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Cannabis Plants and Calcium: A Delicate Balance

by | Aug 1, 2022 | Cannabis, Getting Started, Nutrients, Troubleshooting

Calcium is an essential nutrient for your cannabis plants and calcium deficiency or calcium excess can be a problem. If you notice that your cannabis plant leaves are turning yellow, then it’s possible that they have a calcium deficiency. There are some simple ways to fix these problems which we will delve into later. Please continue reading our article to learn what to do if you have a calcium deficiency or toxicity and how to prevent them.

What is calcium?

Calcium is one of the most abundant elements in nature. It’s an alkaline earth metal, and it has a number of important functions within living organisms. It plays many roles throughout our bodies and other living organisms like plants. Calcium contained within plants comes from calcium-containing compounds, such as calcium chloride and calcium nitrate although it is also available in lime and eggshells.

Why do cannabis plants need calcium?

Cannabis plants have a very specific calcium uptake system that they use to absorb calcium into the root zone. As long as there are sufficient levels of calcium in the growing medium, your cannabis plant will absorb calcium and other nutrients through its root system. If there is not enough calcium in the growing medium, your cannabis plants will take calcium from their own stomata, which are on both sides of the leaves and also on the stem.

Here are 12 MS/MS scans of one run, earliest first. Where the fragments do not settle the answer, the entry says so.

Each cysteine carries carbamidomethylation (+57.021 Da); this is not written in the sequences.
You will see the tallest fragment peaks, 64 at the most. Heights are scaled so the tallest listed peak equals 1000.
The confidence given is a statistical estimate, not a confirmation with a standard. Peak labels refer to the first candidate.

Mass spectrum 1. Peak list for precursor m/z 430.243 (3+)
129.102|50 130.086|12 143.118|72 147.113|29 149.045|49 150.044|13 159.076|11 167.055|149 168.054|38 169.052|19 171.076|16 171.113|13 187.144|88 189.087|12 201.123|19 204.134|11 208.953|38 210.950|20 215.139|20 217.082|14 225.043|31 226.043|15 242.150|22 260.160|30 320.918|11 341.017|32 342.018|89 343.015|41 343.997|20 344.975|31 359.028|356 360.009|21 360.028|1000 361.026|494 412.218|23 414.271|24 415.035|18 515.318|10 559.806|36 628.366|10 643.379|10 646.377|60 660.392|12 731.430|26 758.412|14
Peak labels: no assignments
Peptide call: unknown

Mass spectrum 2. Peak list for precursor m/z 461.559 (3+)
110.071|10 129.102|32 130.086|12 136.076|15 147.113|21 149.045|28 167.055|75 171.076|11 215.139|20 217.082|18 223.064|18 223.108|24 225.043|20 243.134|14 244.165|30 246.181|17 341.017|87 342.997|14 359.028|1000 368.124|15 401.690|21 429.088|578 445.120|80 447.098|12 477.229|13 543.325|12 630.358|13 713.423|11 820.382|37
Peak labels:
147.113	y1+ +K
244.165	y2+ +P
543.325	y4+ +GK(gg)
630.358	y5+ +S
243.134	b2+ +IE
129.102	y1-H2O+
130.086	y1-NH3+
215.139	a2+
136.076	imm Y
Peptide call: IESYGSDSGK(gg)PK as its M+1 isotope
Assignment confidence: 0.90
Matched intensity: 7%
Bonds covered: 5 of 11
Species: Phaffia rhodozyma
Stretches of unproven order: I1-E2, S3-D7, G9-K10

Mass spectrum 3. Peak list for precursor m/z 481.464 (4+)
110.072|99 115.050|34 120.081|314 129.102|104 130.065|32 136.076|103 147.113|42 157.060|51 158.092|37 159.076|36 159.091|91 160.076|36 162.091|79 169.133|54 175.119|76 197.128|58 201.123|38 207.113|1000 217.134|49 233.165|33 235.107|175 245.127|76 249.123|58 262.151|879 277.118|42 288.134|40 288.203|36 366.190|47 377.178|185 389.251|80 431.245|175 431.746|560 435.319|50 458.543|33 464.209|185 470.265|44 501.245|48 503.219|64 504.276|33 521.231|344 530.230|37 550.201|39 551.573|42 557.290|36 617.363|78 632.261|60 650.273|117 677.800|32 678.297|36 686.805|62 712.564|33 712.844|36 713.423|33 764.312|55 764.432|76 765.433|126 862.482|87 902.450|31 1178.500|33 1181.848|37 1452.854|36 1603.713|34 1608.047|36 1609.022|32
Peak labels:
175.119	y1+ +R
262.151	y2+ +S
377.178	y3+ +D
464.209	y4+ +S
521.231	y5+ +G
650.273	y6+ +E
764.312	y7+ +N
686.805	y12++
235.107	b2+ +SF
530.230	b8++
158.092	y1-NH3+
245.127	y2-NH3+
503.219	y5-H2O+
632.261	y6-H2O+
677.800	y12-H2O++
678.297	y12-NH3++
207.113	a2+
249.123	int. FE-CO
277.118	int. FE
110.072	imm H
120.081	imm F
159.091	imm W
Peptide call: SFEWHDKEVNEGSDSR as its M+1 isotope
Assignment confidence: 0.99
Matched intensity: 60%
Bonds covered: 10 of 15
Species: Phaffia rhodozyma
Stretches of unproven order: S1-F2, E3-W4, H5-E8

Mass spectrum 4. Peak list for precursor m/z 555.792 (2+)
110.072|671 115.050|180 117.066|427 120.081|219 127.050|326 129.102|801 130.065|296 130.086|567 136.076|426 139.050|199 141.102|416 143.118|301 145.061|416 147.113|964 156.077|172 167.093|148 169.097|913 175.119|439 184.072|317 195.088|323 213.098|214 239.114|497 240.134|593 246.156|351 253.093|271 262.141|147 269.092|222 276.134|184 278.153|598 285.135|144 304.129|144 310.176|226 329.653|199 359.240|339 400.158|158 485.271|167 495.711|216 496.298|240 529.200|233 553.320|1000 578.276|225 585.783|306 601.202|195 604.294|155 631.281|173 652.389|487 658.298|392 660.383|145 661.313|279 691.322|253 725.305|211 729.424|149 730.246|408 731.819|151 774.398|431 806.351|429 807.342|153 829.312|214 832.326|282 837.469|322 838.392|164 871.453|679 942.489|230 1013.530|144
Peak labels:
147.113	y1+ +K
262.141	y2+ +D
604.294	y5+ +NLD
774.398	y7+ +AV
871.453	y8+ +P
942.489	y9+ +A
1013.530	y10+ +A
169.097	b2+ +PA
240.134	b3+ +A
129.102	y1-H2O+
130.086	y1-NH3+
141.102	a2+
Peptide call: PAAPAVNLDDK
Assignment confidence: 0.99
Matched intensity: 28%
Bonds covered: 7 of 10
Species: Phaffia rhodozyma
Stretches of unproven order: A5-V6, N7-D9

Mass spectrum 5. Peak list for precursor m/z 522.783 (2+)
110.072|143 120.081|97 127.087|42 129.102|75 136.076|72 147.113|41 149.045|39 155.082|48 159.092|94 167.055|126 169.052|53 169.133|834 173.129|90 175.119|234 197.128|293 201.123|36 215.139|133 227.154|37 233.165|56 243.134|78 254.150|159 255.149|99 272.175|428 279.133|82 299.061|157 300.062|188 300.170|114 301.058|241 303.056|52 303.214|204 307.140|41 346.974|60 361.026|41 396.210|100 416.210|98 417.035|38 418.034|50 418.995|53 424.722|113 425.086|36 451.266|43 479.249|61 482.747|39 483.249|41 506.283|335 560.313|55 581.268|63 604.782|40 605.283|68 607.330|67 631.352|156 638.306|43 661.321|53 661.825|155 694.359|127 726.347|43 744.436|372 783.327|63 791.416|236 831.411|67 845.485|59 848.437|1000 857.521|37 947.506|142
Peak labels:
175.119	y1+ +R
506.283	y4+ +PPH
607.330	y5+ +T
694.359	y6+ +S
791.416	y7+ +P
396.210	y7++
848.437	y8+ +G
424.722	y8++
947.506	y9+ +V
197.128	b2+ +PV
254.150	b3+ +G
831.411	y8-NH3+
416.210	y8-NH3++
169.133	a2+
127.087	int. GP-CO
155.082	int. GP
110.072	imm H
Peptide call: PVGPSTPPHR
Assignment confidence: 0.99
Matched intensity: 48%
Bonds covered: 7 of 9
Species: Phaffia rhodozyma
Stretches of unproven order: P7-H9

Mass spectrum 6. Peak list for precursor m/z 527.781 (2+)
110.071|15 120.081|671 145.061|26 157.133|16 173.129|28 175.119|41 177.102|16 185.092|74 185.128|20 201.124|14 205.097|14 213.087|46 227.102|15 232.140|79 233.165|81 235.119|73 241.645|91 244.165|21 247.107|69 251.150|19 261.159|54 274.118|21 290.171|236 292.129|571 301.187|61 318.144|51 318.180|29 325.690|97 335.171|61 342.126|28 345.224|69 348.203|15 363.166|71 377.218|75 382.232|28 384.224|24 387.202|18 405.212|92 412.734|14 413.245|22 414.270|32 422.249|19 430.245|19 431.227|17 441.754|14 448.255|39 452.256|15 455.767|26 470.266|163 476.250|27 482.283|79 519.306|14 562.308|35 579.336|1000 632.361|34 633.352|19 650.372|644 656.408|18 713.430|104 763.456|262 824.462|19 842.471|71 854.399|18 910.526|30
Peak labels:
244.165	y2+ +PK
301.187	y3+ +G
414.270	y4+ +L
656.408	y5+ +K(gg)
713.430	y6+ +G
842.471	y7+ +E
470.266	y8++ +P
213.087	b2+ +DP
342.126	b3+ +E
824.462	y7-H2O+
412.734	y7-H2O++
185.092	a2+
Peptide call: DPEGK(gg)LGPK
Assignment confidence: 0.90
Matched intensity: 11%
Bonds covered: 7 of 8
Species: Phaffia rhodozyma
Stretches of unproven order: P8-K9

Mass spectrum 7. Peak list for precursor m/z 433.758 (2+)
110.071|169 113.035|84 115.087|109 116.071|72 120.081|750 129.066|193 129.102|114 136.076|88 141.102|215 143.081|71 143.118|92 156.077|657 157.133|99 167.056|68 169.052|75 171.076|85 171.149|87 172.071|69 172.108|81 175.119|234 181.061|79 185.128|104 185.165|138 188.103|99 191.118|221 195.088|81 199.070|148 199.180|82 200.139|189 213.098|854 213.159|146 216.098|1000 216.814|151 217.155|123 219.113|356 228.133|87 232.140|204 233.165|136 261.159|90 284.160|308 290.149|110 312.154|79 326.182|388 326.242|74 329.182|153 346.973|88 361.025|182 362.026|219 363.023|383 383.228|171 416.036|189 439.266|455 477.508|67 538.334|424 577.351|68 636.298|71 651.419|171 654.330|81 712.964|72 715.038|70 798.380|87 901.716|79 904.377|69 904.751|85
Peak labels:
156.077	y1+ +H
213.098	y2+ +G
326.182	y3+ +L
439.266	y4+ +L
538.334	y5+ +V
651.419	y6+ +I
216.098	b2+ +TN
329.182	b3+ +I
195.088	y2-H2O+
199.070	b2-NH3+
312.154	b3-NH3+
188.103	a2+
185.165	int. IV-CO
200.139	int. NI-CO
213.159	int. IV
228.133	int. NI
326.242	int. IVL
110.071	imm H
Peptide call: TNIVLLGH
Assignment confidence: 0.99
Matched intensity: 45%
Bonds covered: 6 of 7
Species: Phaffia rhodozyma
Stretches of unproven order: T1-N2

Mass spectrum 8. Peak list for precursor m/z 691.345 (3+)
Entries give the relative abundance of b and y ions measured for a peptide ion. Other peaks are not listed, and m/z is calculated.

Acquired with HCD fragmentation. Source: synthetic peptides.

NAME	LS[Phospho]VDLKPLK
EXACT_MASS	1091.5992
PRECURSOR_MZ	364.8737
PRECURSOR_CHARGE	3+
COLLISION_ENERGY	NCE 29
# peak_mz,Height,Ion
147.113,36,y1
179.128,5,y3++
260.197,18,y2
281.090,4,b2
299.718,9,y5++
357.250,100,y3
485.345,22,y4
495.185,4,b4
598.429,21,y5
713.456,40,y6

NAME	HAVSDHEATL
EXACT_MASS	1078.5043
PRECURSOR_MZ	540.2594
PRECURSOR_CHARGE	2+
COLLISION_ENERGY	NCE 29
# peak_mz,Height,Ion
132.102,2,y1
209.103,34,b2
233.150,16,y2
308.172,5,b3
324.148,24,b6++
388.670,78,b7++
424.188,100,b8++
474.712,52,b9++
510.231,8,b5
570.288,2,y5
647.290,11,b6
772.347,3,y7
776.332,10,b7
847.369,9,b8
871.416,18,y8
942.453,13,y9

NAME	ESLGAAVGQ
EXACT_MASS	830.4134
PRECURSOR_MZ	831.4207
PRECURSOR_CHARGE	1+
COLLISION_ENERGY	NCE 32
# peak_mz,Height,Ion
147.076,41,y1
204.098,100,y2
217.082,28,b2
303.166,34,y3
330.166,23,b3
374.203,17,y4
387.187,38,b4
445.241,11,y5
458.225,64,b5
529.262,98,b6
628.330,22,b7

Calcium is a crucial component of calcium-mediated signaling in the plant kingdom, and it plays an important role in many processes within cannabis plants as it is an essential mineral for plant growth. It plays a critical role in protein synthesis, cell signaling, fortifying the cell walls, and the regulation of gene expression. It is also crucial in helping your plant deal with heat stress. A calcium deficiency can cause stunted plant growth or death. Calcium toxicity causes calcium to accumulate in the leaves and shoots which will eventually kill your cannabis plants if not corrected soon enough. Fortunately, there are many ways to increase calcium levels in your cannabis plants so that they stay healthy which will discuss further below.

Is calcium a mobile nutrient or an immobile nutrient?

Mobile nutrients are nutrients that can move from one part of the plant to the other. Immobile nutrients are the opposite and can only stay in one part of the plant. Calcium is an immobile nutrient, in that once it is in a certain part of the plant it will stay there and can not move the nutrient to other parts of the plant should it become deficient.

Is calcium a micronutrient or macronutrient?

Macronutrients are nutrients that the cannabis plant needs in larger quantities while micronutrients are nutrients that are needed in far lesser quantities by the plant. Examples of macronutrients are NPK, or nitrogen, phosphorus, and potassium. Calcium is a micronutrient in cannabis plants and is needed in far fewer quantities than the above-mentioned minerals. Please note, calcium is still critical to your grow and the plant will still need it throughout the course of its life, especially in the vegetative stage and flowering stage.

What are the symptoms if my cannabis plant has a calcium deficiency?